TIME World Cup

Team USA Faces Portugal in Crucial World Cup Test

Portugal Training & Press Conference - 2014 FIFA World Cup
Cristiano Ronaldo of Portugal grimaces as he works out during training at Arena Amazonia on June 21, 2014 in Manaus, Brazil. Kevin C. Cox—Getty Images

The United States has a perfect opportunity to qualify for the knockout round against a weakened Portugal

Which Portugal team will the United States face on Sunday evening -­­­- a wobbling, shell-shocked side shorn of two of its best players? Or a wounded animal, led by the world’s best player, Cristiano Ronaldo, that is poised to strike back after being humiliated by Germany in its opening game?

The answer could be critical to the Americans’ prospects for advancing to the knockout round of the World Cup in Brazil. Germany’s 2-2 draw with Ghana—an absolutely pulsating soccer match—throws Group G wide open. The result means that Germany hasn’t qualified for the knockout round; the Germans have all to play for when they meet the U.S. next week.

The U.S. is riding high after Monday’s stunning 2-1 win over Ghana, a win that looks all that much brighter in view of Ghana’s outstanding performance against Germany. The U.S. bookended the game with goals by Clint Dempsey in the opening seconds of the match and John Brooks near the end to snatch the win. Between those goals, though, the U.S. looked dreadful and defensive for large periods of the game. An early goal will sometimes do that, tempting a team to relax when it shouldn’t.

The U.S. midfield needs to reassert itself on offense. Michael Bradley, normally its calm maestro, sprayed the ball around the park with minimal accuracy. Bradley admitted as much, so expect a better game from him.

Both teams will have to deal with playing in the heart of the Amazon, at the Arena Amazonia in Manaus. The location guarantees high heat and humidity that has clearly drained other teams that have played opening round games there. U.S. coach Jürgen Klinsmann is a fitness fanatic, so the Americans figure to be ready.

Whether Portugal is ready is another question. The last time these two teams played in the World Cup, in 2002, the U.S. produced an upset win against a superior opponent, a team considered to be Portugal’s “golden generation,” including Luis Figo, Rui Costa and Fernando Couto. That isn’t the case this time. Portugal was rocked 4-0 by a German team that overwhelmed them from the start. German speed in possession is frightening, and it produced two goals within 32 minutes. Then Portugal’s numbskull central defender Pepe got himself chucked out for head-butting Germany’s Thomas Mueller. The result was a foregone conclusion after that. Even worse, Portugal lost its most creative defender, Fabio Coentrao, to injury. Both Pepe and Coentrao, who play for Real Madrid, are out for the U.S. game.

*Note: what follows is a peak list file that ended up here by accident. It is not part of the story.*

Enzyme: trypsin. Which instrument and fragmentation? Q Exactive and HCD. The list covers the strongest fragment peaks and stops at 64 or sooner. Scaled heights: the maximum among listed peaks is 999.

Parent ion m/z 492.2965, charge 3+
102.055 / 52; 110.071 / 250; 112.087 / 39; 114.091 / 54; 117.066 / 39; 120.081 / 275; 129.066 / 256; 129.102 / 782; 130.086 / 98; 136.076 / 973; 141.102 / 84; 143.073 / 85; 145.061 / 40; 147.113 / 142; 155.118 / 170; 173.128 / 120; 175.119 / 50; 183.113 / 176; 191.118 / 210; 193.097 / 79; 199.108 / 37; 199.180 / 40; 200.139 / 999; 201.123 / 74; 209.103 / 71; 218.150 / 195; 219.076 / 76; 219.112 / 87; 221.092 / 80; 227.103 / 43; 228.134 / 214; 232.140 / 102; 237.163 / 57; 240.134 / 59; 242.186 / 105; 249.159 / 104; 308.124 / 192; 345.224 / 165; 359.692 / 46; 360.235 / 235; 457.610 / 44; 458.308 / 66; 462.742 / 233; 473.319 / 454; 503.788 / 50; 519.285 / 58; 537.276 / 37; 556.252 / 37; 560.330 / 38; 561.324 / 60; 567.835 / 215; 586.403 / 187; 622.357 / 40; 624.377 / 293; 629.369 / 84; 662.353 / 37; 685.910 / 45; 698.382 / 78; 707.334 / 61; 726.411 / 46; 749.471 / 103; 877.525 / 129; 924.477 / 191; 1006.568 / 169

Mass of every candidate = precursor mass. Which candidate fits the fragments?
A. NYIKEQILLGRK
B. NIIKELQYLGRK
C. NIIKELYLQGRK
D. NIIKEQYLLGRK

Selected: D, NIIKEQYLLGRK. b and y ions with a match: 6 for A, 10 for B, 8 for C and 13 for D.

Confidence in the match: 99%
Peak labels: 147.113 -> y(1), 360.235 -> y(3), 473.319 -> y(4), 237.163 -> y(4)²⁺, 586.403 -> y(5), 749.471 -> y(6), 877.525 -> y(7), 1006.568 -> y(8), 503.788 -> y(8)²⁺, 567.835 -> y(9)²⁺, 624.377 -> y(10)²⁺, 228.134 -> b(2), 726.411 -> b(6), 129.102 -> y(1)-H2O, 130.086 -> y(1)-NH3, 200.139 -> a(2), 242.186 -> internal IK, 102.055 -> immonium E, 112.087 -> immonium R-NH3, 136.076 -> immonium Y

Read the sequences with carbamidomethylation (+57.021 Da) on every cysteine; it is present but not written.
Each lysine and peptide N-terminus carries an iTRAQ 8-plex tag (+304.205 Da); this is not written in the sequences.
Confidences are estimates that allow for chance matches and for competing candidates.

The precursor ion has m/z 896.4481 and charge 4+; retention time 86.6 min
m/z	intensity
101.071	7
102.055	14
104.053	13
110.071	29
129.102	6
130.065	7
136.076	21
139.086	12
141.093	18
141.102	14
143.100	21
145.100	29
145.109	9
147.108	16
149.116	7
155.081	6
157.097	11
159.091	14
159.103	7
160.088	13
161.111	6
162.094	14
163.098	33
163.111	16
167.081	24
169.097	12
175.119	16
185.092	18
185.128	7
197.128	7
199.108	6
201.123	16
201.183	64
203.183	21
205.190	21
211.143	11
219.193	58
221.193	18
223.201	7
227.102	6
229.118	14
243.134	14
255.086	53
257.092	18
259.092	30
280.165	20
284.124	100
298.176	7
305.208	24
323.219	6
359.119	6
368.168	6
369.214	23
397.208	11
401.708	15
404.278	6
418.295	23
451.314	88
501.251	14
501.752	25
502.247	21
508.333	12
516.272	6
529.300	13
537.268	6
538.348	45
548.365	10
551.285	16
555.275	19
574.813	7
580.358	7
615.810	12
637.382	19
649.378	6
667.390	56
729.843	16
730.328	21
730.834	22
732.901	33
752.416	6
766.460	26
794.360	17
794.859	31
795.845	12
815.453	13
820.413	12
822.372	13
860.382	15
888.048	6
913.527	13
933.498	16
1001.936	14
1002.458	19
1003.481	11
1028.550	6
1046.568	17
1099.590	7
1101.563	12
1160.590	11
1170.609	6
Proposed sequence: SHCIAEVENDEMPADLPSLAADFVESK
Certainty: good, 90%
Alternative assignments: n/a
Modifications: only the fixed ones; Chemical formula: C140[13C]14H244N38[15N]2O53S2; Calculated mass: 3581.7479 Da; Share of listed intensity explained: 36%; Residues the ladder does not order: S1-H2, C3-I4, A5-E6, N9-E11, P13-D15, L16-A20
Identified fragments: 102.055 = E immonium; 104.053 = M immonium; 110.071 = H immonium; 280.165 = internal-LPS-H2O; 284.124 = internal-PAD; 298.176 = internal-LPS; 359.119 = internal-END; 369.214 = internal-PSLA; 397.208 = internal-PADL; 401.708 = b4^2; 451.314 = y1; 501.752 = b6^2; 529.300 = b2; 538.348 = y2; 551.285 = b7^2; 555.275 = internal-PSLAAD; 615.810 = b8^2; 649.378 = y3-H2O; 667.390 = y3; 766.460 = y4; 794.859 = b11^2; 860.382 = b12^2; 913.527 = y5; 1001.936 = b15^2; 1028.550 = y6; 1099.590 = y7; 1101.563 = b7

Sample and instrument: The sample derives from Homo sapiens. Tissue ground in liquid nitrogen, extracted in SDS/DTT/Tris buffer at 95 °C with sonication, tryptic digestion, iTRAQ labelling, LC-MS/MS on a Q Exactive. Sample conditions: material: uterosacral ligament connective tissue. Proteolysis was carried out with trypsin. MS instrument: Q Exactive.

That may not mean much if Cristiano Ronaldo plays like the star he is. Portugal struggled to qualify for the World Cup, with everything coming down to a final game against Sweden in which the Real Madrid forward singlehandedly destroyed the opposition. Three times Ronaldo bolted past the Swedish defense and three times he scored. Obviously containing Ronaldo is vital to any winning strategy.

The good news for the U.S. is that it can be done. In Portugal’s final game in the 2010 World Cup against Spain in South Africa, Ronaldo was reduced to an angry, isolated figure by the end of the game, as the Spanish had cut off the supply of the ball to him. Ball control will do that. And there is also some suspicion that Ronaldo is not 100% fit. But he is 100% expected to play. “We understand what a special player he is,” says Bradley. “We understand how good a team they have, but it’s not something that fazes us.” Still, with the Portuguese facing elimination Sunday night if they lose, the U.S. can expect passionate, if not furious, resistance.

Like Portugal, the U.S. has its own injury problems. Striker Jozy Altidore twanged his hamstring in the first half against Ghana, and Clint Dempsey had his nose broken by an errant kick. Altidore is out since he can’t run, which means the U.S. loses a forward who can hold the ball while holding off defenders. Dempsey will start, since his nose would have to be sticking out the back of his head to keep him off the field.

Up front, Klinsmann now has to choose between Aron Johannsson, a 23-year-old striker who impressed the coach in qualifying games, and Chris Wondolowski, a 31- year-old veteran who is a great goal poacher. Johannsson replaced Altidore in the Ghana game but saw little of the ball. “Both Wondo and I have different styles than Jozy,” said Johannsson. “If either one of us gets on the field, then we just try to play our game and try to do what the coach wants us to do. If that’s to play like Jozy, then we’ll try to do that. And if he wants us to play like we normally play then we’ll try to do that.” On the other hand, Klinsmann can push the versatile Dempsey higher up, and move midfielder Graham Zusi into the lineup.

This is the perfect opportunity for the United States. The team is exactly where Klinsmann wanted it to be, and now it faces a weakened foe in Portugal. Failing to take advantage will have huge consequences. “If you are not able to follow up the first game with another good result,” said Bradley after the Ghana game, “then the first game goes right out the window.”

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